The protection of the environment is usually considered one of the least important concerns for traditional mass tourism. But "eco-tourism" gives an eco-responsible answer to the increase of tourists flow while preserving the natural and historical heritage of a country. Egypt, with its population of over 80 million crammed on a mere 5 percent of the territory, has great potential for eco-tourism.
The destinations for eco-tourism in Egypt are concentrated mainly in the three deserts: the Eastern desert, which is defined by an incredible mixture of biodiversity, the protected area of Western desert, and the Sinai desert.
One of the main attractions in these areas is represented by the Oases, among which the most famous are the Fayoum, Siwa, and Bahariya oases, the last of which is a depression located about 360 km west of Cairo and close to the Black and White deserts. In the Dakhla oasis, tourists can find Neolithic rock paintings and the Farafra and Kharga Oases.
Currently, Egypt contains 28 protected areas. According to Mahmoud al-Kalsouny, environmental advisor to the tourism minister, that number will have grown to 44 by the end of 2017 and encompass 24 percent of the Egyptian land.
“Thanks to eco-tourism we can use around 94 percent of Egyptian land, while before we could only use 15 percent of it,” Kalsouny pointed out.
Since 2002, the year when eco-tourism was internationally promoted by the UN, Egypt has made a lot of effort in order to make use of its three deserts, which are filled with a rich biodiversity and history.
The travel and tourism competitiveness 2011 report, published by the World Economic forum in early 2011 before the beginning of the political unrest, suggests that a number of long-term issues should be addressed in order to boost eco-tourism in Egypt. Tourism and transport infrastructures should improve, while the extraordinary cultural heritage the country is endowed with should be increasingly praised with its seven World Heritage cultural sites, and the low-cost hotels and fuel prices that make Egypt a perfect destination for the new generation of eco-tourists.
As the Ministry of Tourism reports revealed, the last international financial crisis did not have a strong impact on Egyptian tourism, which still attracted 12 million tourists in 2009.
“Eco-tourism was growing incredibly before the revolution broke out,” Kalsouny assured. “The January revolution had a negative effect on tourism with activities revolving around desert and sea shore, which dropped off 80 percent. Currently the peak of tourists, mainly Russians, reaches 20 percent,” Kalsouny stated, attributing “the decrease to the lack of security in such isolated areas.”
Hisham Zaazou, senior assistant to Egypt’s Minister of Tourism, explained that a direct consequence of the unrest was the temporary suspension of the “green initiative for Sharm el-Sheikh,” which aims to adapt the city on the southern tip of the Sinai Peninsula to sustainable standards by 2020. The project includes four targets, namely emission control, water supply, waste management and the protection of biodiversity.
As Zaazou told Al-Masry Al-Youm in a previous interviewlast December, the initiative was approved by the prime minister in July 2010, and was supposed to be launched in January 2011. In light of Egypt’s recent uprising, the project was postponed. However, Zaazou is confident that the Tourism and Environment ministries along with the Egypt’s South Sinai Governorate will reach an understanding about beginning the project in the coming six months.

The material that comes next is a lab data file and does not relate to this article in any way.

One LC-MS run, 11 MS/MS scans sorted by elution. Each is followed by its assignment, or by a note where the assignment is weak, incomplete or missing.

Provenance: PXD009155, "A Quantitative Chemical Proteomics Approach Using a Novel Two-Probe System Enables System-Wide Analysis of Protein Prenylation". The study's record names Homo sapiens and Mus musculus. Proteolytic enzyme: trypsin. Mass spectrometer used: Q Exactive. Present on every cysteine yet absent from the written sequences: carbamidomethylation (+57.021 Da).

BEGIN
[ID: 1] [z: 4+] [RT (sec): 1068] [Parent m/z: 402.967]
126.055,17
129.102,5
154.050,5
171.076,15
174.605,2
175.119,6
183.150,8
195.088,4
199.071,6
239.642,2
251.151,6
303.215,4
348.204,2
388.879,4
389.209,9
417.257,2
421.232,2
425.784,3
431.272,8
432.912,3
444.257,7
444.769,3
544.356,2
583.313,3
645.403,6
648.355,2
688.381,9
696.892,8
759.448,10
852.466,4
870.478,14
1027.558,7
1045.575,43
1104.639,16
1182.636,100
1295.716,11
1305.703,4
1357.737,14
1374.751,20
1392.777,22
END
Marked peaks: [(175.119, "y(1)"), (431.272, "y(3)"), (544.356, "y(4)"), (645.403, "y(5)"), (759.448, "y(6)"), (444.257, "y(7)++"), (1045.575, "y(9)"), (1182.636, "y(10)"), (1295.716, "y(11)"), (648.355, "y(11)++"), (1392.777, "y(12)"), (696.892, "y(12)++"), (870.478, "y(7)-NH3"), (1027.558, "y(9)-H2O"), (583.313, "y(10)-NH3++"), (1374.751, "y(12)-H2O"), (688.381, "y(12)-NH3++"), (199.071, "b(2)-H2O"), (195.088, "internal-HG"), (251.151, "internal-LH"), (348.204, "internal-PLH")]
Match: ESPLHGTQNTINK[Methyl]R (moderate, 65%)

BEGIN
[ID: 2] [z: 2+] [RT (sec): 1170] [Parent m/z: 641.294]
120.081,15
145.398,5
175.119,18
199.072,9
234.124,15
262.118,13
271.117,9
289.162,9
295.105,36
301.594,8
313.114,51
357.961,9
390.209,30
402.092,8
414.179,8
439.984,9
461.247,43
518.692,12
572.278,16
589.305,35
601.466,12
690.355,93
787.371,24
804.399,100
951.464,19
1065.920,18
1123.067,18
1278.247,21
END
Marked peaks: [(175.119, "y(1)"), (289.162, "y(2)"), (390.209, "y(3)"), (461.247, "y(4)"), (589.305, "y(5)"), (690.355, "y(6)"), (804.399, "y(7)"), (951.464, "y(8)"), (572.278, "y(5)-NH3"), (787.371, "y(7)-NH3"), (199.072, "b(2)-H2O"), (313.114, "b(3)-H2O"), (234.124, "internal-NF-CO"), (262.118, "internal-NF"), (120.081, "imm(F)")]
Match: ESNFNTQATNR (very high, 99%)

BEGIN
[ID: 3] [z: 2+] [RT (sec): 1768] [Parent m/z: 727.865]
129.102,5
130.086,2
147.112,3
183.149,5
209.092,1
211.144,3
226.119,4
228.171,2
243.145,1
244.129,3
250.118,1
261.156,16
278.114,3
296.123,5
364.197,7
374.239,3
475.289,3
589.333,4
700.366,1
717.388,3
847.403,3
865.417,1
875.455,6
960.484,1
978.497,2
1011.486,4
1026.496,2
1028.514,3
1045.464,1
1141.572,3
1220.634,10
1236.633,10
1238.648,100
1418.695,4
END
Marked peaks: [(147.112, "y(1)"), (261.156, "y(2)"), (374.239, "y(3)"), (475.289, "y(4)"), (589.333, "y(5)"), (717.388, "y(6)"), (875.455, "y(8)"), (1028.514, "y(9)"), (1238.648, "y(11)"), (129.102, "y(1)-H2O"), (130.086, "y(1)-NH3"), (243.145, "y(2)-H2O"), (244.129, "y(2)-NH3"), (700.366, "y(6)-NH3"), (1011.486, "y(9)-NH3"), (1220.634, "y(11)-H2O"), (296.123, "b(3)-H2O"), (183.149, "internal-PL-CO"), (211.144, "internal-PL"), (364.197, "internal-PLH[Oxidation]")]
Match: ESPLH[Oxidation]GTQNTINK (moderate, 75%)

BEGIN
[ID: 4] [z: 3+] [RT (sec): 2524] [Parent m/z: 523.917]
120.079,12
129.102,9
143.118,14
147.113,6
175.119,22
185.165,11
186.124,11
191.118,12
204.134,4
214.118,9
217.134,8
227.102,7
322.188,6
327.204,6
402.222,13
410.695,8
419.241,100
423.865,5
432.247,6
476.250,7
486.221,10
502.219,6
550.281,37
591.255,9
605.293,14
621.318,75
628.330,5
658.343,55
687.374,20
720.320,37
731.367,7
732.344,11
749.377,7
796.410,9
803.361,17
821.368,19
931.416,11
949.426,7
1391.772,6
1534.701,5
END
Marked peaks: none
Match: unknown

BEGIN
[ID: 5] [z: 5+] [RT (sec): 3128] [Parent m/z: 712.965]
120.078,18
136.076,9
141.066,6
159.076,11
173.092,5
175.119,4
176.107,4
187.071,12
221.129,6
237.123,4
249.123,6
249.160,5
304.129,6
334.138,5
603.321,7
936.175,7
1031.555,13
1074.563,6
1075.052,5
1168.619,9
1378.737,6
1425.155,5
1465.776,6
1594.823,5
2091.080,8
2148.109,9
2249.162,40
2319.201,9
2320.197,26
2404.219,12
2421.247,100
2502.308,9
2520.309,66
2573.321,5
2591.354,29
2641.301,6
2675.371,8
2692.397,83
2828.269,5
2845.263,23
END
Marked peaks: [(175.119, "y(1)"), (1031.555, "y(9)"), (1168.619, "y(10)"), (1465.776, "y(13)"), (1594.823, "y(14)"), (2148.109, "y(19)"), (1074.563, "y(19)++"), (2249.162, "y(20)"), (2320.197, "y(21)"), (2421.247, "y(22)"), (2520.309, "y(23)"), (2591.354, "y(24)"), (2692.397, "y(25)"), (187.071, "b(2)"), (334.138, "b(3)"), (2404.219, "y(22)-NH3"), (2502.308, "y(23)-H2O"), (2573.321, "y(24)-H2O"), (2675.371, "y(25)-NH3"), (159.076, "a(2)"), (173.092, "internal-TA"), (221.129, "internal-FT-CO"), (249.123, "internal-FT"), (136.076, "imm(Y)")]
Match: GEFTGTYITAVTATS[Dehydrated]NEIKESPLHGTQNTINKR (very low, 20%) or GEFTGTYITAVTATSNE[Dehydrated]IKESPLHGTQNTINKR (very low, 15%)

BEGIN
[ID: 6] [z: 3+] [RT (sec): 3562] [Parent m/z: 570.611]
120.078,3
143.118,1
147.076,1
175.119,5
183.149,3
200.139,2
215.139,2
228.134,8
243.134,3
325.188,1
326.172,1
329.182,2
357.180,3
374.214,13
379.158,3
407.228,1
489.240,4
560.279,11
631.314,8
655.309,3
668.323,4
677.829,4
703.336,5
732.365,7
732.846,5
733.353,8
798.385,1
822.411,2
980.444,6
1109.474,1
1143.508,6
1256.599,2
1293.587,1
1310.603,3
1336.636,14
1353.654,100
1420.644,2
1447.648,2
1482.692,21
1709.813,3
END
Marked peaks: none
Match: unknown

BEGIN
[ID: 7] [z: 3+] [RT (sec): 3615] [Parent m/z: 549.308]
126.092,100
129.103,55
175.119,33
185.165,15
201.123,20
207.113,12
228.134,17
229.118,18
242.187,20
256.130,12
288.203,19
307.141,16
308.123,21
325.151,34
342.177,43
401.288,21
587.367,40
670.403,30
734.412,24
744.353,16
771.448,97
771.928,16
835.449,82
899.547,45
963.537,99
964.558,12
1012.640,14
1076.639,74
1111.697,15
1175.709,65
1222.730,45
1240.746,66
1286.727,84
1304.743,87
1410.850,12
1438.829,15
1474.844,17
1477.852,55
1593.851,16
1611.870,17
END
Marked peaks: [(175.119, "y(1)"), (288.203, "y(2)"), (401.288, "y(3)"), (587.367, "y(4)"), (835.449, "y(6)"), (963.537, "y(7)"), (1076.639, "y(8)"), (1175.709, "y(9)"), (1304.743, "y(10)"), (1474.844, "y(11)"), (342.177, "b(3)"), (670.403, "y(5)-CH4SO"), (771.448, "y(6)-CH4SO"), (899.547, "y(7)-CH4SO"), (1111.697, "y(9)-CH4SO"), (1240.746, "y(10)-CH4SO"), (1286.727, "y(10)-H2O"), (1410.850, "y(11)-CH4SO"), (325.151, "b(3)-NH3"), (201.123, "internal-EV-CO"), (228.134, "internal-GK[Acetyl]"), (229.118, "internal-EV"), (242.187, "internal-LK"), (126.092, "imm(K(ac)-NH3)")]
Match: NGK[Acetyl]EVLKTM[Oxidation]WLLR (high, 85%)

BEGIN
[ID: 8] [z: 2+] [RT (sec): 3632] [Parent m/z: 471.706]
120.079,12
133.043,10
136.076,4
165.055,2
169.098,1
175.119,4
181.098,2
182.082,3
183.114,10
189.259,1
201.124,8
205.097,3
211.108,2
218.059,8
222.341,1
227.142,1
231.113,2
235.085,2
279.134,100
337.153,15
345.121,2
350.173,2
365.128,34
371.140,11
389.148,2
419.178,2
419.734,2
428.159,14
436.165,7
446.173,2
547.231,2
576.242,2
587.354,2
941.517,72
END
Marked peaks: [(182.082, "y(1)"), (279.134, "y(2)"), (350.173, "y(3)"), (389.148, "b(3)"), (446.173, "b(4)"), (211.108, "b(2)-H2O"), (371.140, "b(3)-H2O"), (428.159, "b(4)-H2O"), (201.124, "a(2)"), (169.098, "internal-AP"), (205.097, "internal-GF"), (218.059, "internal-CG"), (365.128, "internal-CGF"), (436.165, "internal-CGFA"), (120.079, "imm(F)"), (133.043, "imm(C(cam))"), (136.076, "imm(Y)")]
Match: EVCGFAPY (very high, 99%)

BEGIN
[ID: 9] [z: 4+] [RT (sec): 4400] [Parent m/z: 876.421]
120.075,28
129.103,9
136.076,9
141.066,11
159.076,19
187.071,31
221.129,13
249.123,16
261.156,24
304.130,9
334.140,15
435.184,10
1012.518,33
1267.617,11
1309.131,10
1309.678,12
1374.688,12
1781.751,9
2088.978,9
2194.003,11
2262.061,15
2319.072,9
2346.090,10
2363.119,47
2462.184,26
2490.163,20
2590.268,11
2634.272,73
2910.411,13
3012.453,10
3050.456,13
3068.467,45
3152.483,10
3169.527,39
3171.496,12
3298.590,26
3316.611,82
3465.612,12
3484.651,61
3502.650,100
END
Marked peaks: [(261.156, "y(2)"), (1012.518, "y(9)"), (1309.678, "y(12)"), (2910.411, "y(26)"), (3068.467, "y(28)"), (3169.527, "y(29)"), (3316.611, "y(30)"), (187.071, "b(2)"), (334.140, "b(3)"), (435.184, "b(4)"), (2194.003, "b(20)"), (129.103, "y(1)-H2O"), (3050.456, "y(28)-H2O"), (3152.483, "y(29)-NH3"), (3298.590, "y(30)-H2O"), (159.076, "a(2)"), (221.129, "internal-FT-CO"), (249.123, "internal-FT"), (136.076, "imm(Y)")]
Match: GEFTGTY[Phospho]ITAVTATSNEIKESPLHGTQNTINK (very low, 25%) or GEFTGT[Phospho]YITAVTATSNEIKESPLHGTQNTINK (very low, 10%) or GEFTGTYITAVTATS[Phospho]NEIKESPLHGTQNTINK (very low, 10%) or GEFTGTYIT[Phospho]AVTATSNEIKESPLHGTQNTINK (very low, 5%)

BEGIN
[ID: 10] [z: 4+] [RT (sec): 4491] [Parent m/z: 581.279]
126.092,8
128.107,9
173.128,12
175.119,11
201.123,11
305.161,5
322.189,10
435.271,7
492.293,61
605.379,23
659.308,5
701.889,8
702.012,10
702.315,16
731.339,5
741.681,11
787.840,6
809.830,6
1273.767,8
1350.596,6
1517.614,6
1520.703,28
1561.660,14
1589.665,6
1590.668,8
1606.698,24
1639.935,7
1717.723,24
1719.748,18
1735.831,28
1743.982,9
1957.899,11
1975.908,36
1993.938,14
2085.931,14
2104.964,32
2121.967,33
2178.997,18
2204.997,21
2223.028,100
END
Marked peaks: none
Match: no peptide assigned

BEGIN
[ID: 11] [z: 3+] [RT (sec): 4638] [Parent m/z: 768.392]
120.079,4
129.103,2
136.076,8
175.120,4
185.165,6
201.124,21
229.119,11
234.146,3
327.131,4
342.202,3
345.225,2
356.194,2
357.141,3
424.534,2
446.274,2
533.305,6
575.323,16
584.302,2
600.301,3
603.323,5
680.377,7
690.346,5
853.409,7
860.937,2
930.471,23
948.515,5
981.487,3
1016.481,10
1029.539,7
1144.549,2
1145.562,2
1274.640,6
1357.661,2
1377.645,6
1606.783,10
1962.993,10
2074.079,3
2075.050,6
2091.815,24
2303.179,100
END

The green star “Hotel Initiative” is the first of its kind in the Middle East to develop a national pilot for an eco-certification scheme for hotels and resorts. The certification would apply to destinations throughout the Red Sea and elsewhere. The project, which is funded by the German government, aims at transforming 40 hotels in eco-friendly structures; it has been delayed due to the unstable political situation, but it should kick off soon, as Zaazou told Al-Masry Al-Youm.
According to the environmental advisor to the tourism minister, 2010 registered 3 million divers. The eco-tourists who choose to go to the desert, either for safari trips or visits, reached about 100,000.
As Kalsouny emphasized, the season for desert trips usually takes place from September to March. Therefore, it was seriously affected by the January revolution.
If the current political uncertainty and the lack of security are seen as a deterrent to tourists, long term issues should also be overcome in order to improve eco-tourism in Egypt. Most sites lack visiting centers and facilities, and, as Kalsouny stated, are not equipped for eco-tourism. Only four are well-served: the National valley of whales (Wadi al-Hitan) in Fayoum, Saint Catherine, and the Eastern and the White deserts.
In addition, Kalsouny laments scarce cooperation between the ministry of tourism and the ministry of environment. “Following a law introduced in 1994, a special environmental board has been established, which includes all the members of the Egyptian ministries except the ministry of tourism. The latter is the most active and important in protecting environment as well as a main source of income. Nobody knows the reason,” Kalsouny stated.
In contrast with Kalsouny, Zaazou and Moustafa Foda, currently advisor of the Egyptian Environment Affairs Agency, believe a collaborative relationship between the two ministries is starting to emerge.
All the specialists interviewed underlined the importance of education and awareness campaigns in sensitizing foreign tourists as well as local residents to the environment. They stressed the importance of implementing measures such as explanatory signs for tourists and sanctions against fishermen using illegal practices with disastrous consequences on the environment.